With an imposing rival in the form of June’s Snow White And The Huntsman and a series of, quite frankly, awful trailers it is all too easy to imagine Mirror Mirror being overlooked and failing to set the box office alight. But Tarsem has made a spectacular film which dazzles and amuses in all the right places, all the while remaining gloriously magical set against Alan ‘Disney’ Menken’s fairytale compositions.
A film that would perhaps have been better suited to a Christmas release, Mirror Mirror is bold and confident from the start, Tarsem never once loosening the reins on his magical world and characters. From the enchanting animation that opens the film right through to the brilliant use of credits, the world we are exposed to never once loses its excitement or integral charm, with the director’s love for symmetry once again guaranteeing numerous iconic snapshots.
Although the Grimm’s Tale is one that may have become a little exhausted, this idea is mocked throughout, with parallels to the original story introduced to the biting script in the form of sharp in-jokes and certain key parts of the familiar story missed out entirely. Add to this the exquisite and at times hilarious costumes (look out for the chess scene and a hare being overtaken by a tortoise) by the late Eiko Ishioka, and the story of Snow White keeps its authentic fairytale label while ably mixed with contemporary features such as the borderline steampunk way in which the Dwarves roam the forest.
As the film’s title may suggest, the focus is not on Snow White, but instead The Queen, with Julia Roberts having an absolute ball and in turn hilarious and manipulative, her discordant Queen working in perfect harmony with the rest of the cast and forming a surprisingly unerring duo with the always reliable Nathan Lane.
While Lily Collins is the weak link and may appear little more than a pretty face for the most part, she grows along with Snow and adopts a boisterous energy once she becomes part of the Dwarves’ gang. The Seven (with names you may not expect) are an absolute delight, never feeling like a group of actors thrown together, instead appearing to know one another – and their respective irritations – inside out. While the training sessions provide us with enjoyable montages, it’s a shame that it takes until the credits for Collins to completely let loose. But Snow is quintessentially prim and proper, after all.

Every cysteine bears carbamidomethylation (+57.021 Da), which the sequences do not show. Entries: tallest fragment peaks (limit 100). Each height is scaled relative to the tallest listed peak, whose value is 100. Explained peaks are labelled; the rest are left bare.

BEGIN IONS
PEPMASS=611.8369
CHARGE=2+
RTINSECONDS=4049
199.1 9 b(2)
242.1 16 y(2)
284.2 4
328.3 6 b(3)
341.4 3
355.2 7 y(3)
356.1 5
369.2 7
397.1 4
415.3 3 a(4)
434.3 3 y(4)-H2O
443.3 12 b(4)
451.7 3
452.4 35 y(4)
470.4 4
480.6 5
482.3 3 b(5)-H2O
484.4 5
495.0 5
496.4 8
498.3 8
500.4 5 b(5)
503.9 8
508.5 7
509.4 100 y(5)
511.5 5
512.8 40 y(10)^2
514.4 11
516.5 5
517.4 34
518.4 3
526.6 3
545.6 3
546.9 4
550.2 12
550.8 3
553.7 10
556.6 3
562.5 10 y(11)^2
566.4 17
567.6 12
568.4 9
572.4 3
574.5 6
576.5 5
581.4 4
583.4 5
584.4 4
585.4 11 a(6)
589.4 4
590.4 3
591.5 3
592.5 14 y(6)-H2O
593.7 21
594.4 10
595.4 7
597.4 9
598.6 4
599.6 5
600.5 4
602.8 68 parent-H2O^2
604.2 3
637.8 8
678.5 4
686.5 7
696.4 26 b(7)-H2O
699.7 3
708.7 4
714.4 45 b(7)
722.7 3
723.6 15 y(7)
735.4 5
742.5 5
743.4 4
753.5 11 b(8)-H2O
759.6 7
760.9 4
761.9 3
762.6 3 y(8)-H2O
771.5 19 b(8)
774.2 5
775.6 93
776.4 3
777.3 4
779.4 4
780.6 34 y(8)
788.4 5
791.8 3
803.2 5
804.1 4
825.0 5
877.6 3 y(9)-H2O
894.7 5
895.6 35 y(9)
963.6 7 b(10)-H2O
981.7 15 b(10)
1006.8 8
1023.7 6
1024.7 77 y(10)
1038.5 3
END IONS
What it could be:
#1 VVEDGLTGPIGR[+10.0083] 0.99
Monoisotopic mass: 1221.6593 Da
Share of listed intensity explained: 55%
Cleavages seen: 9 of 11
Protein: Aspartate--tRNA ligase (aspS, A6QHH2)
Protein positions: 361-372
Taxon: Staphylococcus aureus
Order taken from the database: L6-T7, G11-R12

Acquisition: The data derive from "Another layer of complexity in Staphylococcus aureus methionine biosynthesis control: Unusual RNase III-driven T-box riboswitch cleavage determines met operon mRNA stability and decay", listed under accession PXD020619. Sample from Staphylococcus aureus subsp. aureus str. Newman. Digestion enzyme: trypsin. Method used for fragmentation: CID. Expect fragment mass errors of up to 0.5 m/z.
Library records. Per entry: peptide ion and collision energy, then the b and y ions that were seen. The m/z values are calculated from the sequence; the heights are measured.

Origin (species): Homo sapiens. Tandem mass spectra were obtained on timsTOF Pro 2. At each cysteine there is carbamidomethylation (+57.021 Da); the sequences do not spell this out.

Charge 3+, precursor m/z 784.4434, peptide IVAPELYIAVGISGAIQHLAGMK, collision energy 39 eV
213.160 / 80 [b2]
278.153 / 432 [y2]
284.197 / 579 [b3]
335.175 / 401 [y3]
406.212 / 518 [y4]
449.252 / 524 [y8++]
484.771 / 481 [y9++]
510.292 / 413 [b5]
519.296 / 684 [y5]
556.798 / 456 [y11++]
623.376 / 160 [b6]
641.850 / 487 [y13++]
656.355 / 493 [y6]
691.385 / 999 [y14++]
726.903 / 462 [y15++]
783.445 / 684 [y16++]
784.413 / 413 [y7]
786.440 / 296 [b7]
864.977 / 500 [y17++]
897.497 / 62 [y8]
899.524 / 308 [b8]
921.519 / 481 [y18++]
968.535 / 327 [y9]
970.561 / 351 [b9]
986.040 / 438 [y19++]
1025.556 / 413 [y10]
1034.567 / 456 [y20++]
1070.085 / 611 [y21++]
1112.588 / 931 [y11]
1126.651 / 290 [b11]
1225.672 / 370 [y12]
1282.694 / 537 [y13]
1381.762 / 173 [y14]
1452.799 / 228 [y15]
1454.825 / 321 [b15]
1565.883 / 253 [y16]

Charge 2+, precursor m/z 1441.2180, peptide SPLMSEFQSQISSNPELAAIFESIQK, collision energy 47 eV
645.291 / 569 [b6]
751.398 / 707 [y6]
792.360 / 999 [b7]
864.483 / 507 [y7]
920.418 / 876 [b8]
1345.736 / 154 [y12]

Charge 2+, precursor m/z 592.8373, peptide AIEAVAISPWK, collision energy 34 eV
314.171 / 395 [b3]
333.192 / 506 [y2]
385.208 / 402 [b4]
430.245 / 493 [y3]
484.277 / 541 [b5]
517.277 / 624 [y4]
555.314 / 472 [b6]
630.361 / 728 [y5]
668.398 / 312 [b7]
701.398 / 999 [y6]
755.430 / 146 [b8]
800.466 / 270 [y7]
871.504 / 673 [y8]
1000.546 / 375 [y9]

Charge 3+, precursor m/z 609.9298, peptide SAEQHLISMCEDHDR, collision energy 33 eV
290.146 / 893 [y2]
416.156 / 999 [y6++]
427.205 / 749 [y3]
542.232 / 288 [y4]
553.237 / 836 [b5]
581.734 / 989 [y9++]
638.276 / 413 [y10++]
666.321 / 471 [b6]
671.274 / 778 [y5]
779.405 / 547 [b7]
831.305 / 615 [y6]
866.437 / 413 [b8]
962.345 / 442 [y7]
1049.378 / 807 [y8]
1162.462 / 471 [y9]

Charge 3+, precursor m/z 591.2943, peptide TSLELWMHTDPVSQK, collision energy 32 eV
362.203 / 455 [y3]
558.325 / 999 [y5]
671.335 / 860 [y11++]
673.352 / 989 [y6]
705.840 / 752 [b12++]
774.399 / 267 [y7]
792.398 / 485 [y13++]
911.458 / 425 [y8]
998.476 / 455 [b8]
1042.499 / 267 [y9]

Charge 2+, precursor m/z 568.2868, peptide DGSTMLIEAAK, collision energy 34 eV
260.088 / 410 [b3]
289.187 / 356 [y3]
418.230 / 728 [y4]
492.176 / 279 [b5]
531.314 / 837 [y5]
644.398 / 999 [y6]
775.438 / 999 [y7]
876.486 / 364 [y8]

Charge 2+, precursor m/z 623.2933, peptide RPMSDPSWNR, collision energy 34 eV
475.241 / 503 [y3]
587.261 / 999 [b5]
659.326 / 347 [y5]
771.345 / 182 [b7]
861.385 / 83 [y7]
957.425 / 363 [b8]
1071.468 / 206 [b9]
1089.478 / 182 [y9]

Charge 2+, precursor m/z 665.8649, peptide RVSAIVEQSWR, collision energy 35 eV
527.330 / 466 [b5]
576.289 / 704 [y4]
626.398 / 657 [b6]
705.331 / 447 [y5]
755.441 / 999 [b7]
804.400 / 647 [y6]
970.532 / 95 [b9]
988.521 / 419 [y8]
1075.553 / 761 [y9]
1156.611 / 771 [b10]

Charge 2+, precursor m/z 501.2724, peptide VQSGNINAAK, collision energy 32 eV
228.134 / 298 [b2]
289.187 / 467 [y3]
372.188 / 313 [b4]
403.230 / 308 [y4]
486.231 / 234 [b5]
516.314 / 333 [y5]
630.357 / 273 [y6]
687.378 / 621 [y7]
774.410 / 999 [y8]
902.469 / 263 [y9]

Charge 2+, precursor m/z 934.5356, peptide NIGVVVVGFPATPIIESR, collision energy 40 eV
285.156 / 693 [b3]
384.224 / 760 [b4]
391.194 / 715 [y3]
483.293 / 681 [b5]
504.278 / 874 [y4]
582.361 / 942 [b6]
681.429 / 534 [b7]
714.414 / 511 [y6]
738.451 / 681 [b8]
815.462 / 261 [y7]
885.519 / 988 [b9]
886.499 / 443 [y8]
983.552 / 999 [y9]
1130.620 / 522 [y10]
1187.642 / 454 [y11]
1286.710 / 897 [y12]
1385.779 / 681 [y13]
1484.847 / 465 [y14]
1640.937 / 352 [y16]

It is Armie Hammer, though, that steals the show, quite obviously born to play a dashing Prince and forming another of the film’s brilliant but unfortunately all too short duos with Robert Emms’ Renbock. Once again relishing the opportunity to be both charismatic and witty, Hammer’s beguiling Prince Alcott is wonderfully restrained in his humour until he takes on the characteristics of a dog, showing just how much more we have yet to discover about the actor.
Not a complete Tarsem film without its signature fight scenes, Mirror Mirror is far more relaxed in its approach, but the swordplay remains highly imaginative and assumes a dance like quality when set to the dialogue of the sparring Snow White and Prince. This is assisted chiefly by the film’s editing which is tautly executed throughout, ensuring the pace never drags and the comic timing remains perfect.
If you fully embrace and immerse yourself in the fairytale world that Tarsem has embellished to within an inch of its life, you will discover a film where the sly jokes and double entendres scattered throughout work effortlessly in tandem with the story of a Princess you won’t mind your little girls idolising.
A glittery Hollywood pantomime where the fun is instantly infectious, Mirror Mirror is never boring, though the stiller parts of the final third may slow a little when it’s not set amidst complete madness. An all too welcome addition to a sorely lacking genre, Mirror Mirror is a well-rounded and fully engaging must-see that thoroughly deserves to stand the test of time as a classic adventure for the whole family.